“Five more,” Anya demands of her daughter Zophia — or Soph, for short. She hits the punching bag not five, but four more times. Exhausted from a bout of intense training, she squats down and asks if she can rest.
Anya’s face hardens. She puts her daughter in a chokehold, reminding her that it’s always the one who can hold out for a second longer that walks away with their life.
Somewhere in the fields by their home, Soph’s sister Jessie and her father are out on a hunt. With a gun in hand, Jessie, nicknamed Jes, peers into the scope as she steadies her aim on a ram.
She asks her father BJ if she can pull the trigger. He prompts her to take a moment to feel out her surroundings. With impressive skill, she rattles off the location of a couple nearby threats — but one slips by unnoticed. Before a venomous snake can attack her, BJ snatches it up by the throat.
Wolfenstein: Youngblood does a great job of introducing its protagonists Soph and Jes. We first meet them as teens learning what it takes to be a survivor in a Nazi occupied world. Shortly after, Wolfenstein: Youngblood catches up with them a decade later as they search for their father, who’s mysteriously missing. Friend, science wiz, and hacker Abby hooks the twins up with some powersuits, and the two embark on a mission to find their father.
Youngblood doesn’t take long to warm you up to its characters. Soph and Jes are charming, each with their own distinct personalities. Soph is spunky, but her sister Jes is all business. They exchange banter in the way real sisters do, making references to books and conversations they have shared. It’s enjoyable watching cutscenes where the two interact with one another, or other characters, because they’re so likable.
The characters of Youngblood are what drew me in. But the game is great, too.
Came for the Nazi killing, stuck around for the sisters
I played as Soph while my co-op partner played as Jes. We donned our powersuits and then found ourselves on a Zeppelin airship filled with Nazis. As we explored its many rooms, we encountered a dozen or more enemies. Our first instinct was to go in guns blazing, but this summoned all the Nazis nearby, making us the center of a bullet storm.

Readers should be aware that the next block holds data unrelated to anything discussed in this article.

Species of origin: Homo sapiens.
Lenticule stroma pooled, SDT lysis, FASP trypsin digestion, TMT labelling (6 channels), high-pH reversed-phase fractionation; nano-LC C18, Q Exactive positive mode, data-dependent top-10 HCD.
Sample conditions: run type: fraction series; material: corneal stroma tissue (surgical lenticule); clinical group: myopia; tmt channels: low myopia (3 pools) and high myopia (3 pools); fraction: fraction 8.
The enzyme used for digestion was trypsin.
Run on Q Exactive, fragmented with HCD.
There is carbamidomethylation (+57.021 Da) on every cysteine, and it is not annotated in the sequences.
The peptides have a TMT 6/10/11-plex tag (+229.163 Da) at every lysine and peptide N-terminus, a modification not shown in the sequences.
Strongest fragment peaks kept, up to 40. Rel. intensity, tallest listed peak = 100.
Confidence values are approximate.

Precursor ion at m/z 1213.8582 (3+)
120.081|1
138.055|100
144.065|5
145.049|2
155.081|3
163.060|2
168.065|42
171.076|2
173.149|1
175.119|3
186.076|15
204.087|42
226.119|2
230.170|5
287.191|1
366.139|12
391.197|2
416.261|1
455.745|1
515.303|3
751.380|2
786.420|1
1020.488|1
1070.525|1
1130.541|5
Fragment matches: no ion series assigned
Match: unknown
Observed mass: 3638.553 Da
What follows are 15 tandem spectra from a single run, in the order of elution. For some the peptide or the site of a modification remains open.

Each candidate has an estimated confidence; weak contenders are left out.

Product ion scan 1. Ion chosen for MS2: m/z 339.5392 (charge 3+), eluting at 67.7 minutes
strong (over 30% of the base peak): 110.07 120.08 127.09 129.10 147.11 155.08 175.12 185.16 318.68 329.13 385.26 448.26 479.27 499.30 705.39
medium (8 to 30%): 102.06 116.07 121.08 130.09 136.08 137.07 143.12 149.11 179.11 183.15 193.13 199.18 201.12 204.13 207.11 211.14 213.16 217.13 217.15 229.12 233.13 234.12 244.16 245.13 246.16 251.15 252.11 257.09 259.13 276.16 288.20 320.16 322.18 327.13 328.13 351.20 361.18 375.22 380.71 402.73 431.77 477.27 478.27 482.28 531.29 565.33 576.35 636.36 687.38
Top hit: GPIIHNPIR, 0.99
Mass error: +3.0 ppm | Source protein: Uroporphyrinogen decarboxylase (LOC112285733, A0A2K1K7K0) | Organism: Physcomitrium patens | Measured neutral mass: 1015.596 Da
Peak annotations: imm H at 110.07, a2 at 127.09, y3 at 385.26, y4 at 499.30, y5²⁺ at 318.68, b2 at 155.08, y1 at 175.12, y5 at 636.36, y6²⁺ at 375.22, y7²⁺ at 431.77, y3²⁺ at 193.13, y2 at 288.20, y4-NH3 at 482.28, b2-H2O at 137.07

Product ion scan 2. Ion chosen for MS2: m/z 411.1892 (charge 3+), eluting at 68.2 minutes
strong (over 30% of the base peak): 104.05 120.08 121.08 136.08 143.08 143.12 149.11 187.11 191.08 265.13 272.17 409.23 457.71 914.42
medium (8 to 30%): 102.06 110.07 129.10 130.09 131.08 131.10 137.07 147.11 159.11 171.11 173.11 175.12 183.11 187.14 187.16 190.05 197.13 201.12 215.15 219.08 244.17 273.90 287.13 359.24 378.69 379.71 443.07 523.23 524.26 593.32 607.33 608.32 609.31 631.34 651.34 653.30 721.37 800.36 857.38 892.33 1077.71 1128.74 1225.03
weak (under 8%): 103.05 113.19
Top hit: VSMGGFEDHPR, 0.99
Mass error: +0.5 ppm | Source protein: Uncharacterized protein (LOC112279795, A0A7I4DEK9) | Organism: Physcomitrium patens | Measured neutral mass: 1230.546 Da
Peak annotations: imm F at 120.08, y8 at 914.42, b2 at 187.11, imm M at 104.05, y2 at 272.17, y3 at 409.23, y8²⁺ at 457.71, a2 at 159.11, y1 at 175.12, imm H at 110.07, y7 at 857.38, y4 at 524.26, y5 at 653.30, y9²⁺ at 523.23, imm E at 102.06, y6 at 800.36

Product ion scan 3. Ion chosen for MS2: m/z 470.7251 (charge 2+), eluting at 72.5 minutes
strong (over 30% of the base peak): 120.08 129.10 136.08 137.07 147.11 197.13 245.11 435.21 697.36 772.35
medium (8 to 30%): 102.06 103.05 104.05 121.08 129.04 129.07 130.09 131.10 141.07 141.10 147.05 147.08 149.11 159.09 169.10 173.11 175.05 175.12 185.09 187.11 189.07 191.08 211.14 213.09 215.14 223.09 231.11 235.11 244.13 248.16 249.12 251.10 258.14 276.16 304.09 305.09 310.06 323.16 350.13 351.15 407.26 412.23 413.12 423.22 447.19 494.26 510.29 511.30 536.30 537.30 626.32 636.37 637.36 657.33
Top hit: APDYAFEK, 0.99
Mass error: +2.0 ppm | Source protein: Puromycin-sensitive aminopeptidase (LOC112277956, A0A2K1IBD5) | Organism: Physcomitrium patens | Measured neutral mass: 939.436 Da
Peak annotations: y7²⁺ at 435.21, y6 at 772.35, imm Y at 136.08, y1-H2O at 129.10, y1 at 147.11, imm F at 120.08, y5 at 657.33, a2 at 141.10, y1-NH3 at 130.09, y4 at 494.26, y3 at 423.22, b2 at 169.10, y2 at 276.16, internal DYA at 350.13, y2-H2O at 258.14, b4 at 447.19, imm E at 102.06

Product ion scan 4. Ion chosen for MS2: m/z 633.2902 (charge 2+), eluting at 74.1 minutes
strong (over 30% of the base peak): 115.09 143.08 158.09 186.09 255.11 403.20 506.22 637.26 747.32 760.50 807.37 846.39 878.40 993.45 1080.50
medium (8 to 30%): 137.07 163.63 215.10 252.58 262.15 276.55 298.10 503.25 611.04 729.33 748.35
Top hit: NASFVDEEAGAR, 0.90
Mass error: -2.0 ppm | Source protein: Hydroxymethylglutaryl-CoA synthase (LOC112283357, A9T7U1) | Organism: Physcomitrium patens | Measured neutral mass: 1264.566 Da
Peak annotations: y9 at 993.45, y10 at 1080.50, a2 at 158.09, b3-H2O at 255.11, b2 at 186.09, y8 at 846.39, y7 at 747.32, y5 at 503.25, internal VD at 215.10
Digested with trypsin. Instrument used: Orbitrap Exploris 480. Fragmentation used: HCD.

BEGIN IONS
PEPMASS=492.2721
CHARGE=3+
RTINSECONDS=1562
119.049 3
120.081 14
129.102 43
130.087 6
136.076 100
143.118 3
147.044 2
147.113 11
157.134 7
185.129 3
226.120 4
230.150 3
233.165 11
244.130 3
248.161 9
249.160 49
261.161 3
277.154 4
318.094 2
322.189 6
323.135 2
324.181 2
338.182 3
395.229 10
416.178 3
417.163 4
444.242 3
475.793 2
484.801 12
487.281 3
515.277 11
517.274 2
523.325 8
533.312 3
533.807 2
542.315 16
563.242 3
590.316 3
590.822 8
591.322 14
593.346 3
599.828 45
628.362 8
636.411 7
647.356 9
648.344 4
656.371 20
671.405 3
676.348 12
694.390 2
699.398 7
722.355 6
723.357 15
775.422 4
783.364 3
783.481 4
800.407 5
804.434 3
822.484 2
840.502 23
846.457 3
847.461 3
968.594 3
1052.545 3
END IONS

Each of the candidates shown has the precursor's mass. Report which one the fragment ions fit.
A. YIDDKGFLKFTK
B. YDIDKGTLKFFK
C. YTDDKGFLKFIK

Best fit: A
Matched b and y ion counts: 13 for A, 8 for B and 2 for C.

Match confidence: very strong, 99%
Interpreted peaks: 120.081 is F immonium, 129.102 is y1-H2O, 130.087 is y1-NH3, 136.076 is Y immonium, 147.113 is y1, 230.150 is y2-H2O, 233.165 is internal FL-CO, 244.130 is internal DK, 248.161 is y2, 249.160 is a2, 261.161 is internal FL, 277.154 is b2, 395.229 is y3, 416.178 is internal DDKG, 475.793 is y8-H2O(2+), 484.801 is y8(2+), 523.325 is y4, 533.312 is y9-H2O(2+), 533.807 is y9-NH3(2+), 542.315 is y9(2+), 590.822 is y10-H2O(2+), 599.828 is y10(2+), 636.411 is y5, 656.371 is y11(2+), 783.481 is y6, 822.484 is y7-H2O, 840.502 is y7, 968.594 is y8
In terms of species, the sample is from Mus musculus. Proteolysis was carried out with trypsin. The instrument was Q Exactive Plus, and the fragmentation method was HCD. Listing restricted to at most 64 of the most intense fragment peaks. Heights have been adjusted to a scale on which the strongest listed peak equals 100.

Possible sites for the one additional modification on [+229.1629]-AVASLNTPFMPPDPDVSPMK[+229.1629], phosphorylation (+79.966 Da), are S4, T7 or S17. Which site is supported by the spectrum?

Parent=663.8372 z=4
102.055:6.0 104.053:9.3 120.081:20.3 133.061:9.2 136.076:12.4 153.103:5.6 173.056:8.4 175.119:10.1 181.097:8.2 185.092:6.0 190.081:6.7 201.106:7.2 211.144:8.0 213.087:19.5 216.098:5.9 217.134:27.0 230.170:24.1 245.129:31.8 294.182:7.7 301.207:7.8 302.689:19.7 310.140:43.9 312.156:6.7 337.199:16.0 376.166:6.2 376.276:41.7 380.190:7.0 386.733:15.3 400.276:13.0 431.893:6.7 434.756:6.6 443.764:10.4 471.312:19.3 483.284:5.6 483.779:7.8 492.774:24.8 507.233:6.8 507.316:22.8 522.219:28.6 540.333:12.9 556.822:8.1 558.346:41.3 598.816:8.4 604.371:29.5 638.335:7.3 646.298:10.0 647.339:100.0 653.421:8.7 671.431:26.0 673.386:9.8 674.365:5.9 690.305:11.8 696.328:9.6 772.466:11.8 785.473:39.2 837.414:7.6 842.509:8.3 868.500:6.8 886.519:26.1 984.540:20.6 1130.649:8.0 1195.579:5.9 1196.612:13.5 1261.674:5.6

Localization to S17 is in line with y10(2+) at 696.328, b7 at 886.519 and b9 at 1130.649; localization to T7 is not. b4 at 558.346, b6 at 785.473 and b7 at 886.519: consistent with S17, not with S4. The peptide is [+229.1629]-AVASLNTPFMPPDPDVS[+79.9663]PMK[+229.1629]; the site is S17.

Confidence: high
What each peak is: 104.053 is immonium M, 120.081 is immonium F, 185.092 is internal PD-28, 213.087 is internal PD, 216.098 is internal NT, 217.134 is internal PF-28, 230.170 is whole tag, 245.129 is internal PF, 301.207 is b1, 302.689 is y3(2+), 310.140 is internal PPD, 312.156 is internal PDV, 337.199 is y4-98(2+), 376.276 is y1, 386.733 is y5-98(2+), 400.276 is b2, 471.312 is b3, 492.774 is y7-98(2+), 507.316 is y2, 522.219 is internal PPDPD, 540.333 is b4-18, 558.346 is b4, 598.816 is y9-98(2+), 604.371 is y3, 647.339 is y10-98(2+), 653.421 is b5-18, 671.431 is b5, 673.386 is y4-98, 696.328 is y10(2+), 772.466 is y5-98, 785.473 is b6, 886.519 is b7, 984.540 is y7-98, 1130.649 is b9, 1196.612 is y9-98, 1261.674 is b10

Co-op becomes crucial as enemies will close in from all directions and can overwhelm you quickly. I know that because it happened to me. Health depleted, I fell to the ground and a bar slowly began to fill, counting down the time my partner had left to revive me. If both of us went down, we would have to start over from our last checkpoint. Unfortunately, that’s exactly what happened.
We tried a more subtle approach instead, and it worked far better. Jess and I snuck up on enemies, taking them down silently and not drawing too much attention. Then, once we’d thinned the herd, we went back to our reckless ways.
As we progressed, enemies became more varied and harder to kill. Some were tanky, having layers of armor we had to chip through before we could take them down. Others were soft, taking only a few shots from both Soph and Jes before falling to the ground. There was even an armored dog with a bomb that would run us and explode (oh no, not the puppers!) The variety kept us guessing. We pushed forward with caution, carefully judging our opponents.
Youngblood has mini bosses, as well. One enemy, in particular, has a special ability that makes them invisible. Landing a hit would make them reappear for a few moments before they would disappear again. His armor was thick, his gun absurdly strong. It took my partner and I at least 10 minutes of dodging, shooting, and frequent revives to finish the guy off. This reinforced that Wolfenstein: Youngblood is no walk in the park, even with two players.
We were told that each enemy variant evolves, getting upgrades to their loadout a total of five times throughout the game. This makes me suspect difficulty will ramp up, and that co-op will become even more important the further you progress. That bodes well for its RPG-style progression. As you play, you’ll unlock skill points that can be used to unlock new abilities. I didn’t see much of that during my demo, but I know that the sisters have the same abilities, and that they will be level gated.
Teamwork is also required outside of combat. The twins will encounter doors, keypad locks, and other environmental barriers that require cooperation. These are usually as simple as pressing a button on each side of a door, or activating a set of panels at the same time. I would’ve liked to see some more complicated puzzles, but again, we were early in the game.
The adds a cool twist to co-op called Pep Signals. They’re emotes that buff your sibling. My signal was the devil horns. Whenever I’d use it, Soph would emote while shouting words of encouragement like, “Keep it up, Sis!” as she buffs her sister’s armor. It’s good for a laugh, but also a reminder of how charming the sisters are, countering the game’s brutal story and gritty graphics.
Wolfenstein: Youngblood may be a spin-off, but from what I experienced at E3, it has what it takes to stand out on its own. It doesn’t just bring co-op Nazi killing fun to the series, but two sassy, kick-ass, loveable sisters with gameplay that requires real cooperation. Youngblood promises to be yet another Nazi-killing good time, and now, you can play with a friend.
- Everything we know about Wolfenstein: Youngblood so far
- B.J. Blazkowicz returns to Nazi-occupied America in October’s ‘Wolfenstein II’
- Voice actor: Yes, that 'Wolfenstein: The New Colossus' tease at E3 was real
- Wolfenstein: The Old Blood explores the world before World War II was won by Nazis